The use of EUDAMED will become mandatory in the coming years for various requirements related to medical devices. Starting in the fourth quarter of 2024, six months after the published notice, the use of EUDAMED will become mandatory in the context of Actor Registration, Vigilance & Post-Market Surveillance, Clinical Investigation & Performance Studies, and Market Surveillance modules. The move to mandatory use of EUDAMED represents a significant change for medical device industry stakeholders. Because the system will facilitate the exchange of information between the European Commission, Member States, Notified Bodies, and economic operators.
In the second quarter of 2026, after the end of the 24-month transition period, EUDAMED will become even more important for the medical device industry. From this point on, the use of EUDAMED will become mandatory for the requirements related to the UDI/Device Registration and Notified Bodies & Certificates modules. This means that all medical devices will be registered in EUDAMED with a unique device identification number (UDI) and all notified bodies and economic operators must be registered in the system.
In December 2022, the European Commission proposed to extend the transition period for the Medical Device Regulation (MDR), citing manufacturers' difficulties in complying with the regulation due to the COVID 19 pandemic. The proposed dates for the extended transition period run through 2026 for Class III implantable custom devices, 2027 for Class IIb and Class III devices, and 2028 for Class IIa and Class I devices.
The European Commission adopted these amendments on January 6. They will now go to the European Parliament and Council for a vote. If approved, the extended transition period will give manufacturers additional time to meet the requirements of the MDR while ensuring that patients have access to safe and effective medical devices.
In summary, the use of EUDAMED will be mandatory in the coming years for various obligations and requirements related to medical devices. The transition to mandatory use of EUDAMED represents a significant change for the medical device industry and will require all stakeholders to adapt and comply with the new requirements. The proposed extension of the MDR transition period provides additional time for manufacturers to meet the requirements.
The current agreement between Switzerland and the European Union (EU) on mutual recognition of conformity assessment (MRA) has not been updated. As a result, Swissmedic is responsible for the direct registration of economic operators (CHRN) and medical devices, including in vitro diagnostic medical devices.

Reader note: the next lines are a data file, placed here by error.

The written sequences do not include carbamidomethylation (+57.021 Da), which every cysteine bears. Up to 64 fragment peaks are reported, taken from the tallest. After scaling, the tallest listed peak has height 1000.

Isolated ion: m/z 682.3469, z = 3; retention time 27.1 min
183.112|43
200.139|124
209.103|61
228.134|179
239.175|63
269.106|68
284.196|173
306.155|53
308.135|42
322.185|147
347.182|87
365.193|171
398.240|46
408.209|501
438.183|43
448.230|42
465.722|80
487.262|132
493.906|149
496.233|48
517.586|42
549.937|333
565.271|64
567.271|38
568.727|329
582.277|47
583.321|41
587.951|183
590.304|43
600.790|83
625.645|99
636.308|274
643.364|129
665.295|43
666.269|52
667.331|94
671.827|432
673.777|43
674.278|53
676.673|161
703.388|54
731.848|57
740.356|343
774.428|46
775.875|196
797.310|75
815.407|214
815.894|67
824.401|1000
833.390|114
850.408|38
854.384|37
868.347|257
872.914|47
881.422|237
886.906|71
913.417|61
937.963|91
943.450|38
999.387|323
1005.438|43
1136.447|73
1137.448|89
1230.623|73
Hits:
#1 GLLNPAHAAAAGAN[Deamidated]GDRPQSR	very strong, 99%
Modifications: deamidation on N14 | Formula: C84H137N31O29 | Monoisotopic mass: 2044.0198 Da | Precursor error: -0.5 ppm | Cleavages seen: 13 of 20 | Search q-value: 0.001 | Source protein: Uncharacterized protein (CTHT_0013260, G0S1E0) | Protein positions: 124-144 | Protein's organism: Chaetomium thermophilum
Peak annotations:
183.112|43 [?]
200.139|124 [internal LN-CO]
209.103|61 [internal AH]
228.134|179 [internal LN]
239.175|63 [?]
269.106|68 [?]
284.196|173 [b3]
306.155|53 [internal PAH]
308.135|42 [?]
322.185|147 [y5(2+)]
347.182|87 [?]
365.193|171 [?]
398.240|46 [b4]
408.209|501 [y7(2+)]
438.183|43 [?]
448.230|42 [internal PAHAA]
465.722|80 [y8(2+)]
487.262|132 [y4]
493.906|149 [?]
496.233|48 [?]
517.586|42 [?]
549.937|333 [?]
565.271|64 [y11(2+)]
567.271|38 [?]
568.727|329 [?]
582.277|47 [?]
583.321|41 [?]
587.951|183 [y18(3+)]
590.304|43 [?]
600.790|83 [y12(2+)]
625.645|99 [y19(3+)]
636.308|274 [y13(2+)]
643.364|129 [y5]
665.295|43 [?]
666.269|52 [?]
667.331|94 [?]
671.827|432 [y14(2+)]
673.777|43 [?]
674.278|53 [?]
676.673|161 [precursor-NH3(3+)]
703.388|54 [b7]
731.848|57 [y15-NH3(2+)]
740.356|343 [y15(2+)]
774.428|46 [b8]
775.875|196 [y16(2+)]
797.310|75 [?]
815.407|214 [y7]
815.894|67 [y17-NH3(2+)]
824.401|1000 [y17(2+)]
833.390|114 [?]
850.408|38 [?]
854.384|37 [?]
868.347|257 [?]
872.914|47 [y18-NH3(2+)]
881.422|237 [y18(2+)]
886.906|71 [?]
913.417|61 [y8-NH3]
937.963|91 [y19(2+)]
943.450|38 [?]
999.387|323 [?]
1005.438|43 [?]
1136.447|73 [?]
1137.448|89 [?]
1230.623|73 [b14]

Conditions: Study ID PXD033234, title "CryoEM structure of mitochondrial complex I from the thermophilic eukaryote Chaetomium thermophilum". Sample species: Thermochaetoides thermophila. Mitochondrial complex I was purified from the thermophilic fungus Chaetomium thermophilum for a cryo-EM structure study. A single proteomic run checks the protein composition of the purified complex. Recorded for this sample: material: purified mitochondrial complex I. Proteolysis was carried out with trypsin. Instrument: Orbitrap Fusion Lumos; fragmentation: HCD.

In April 2022, Swissmedic started the implementation of the "swissdamed" database. The database is expected to go live in 2023, but the launch date may be delayed as it is being modeled after EUDAMED. The database consists of two interlinked modules: Economic Operators and UDI/Device Registration.
Three releases are planned for the swissdamed database. The first release will include the Economic Operators module, while the second release will include the UDI/Device Registration module. An exchange with industry is planned for the piloting of this module. The third and final release will contain priority 3 features and fixes.
In Australia, the Therapeutic Goods Administration (TGA) is the government agency responsible for regulating medical devices. The AusUDID testing environment was launched on July 4 for the pilot process in accordance with IMDRF guidelines. This initiative was open to any manufacturer or product sponsor willing to provide feedback to the TGA to refine its final requirements. The pilot project ran through December 2022.
The TGA is currently working on the final version of the regulation and is expected to publish it very soon. However, the timeframe for compliance with the regulation has yet to be confirmed. Voluntary compliance with the regulation should begin in January 2023, and mandatory compliance will be required by July 2027.
Efficiency and Effectiveness of the MDR
Overall, the MDR helps to increase confidence in medical devices and instruments and thus improves the well-being of patients. The requirement for clear identification of class III devices means a high bureaucratic burden for manufacturers. Thus, this could lead to higher costs, which may or may not be passed on to the end user at a later stage.
Another criticism could be that this results in fewer innovative products coming onto the market. Since manufacturers may rely on the use of standard components to simplify identification and reduce costs. This could hinder the development of new and innovative medical devices and thus enormously slow down progress in medical technology.
Ultimately, the effectiveness of clear identification of Class III devices depends on careful consideration of costs and benefits, as well as feasibility and efficacy. It is important that decisions are made based on sound data and analysis to ensure that patient safety remains assured while encouraging the development of new and innovative medical devices.
A guide might be the introduction of FMD (Falsified Medicines Directive), where the benefits of serialization at the individual item level outweigh the disadvantages after now more than 4 years after its introduction. You can read more about this here.
Arvato Systems and the author cannot guarantee the accuracy of the information given, as regulations and deadlines change daily. In case of doubt, please do not hesitate to contact the team directly.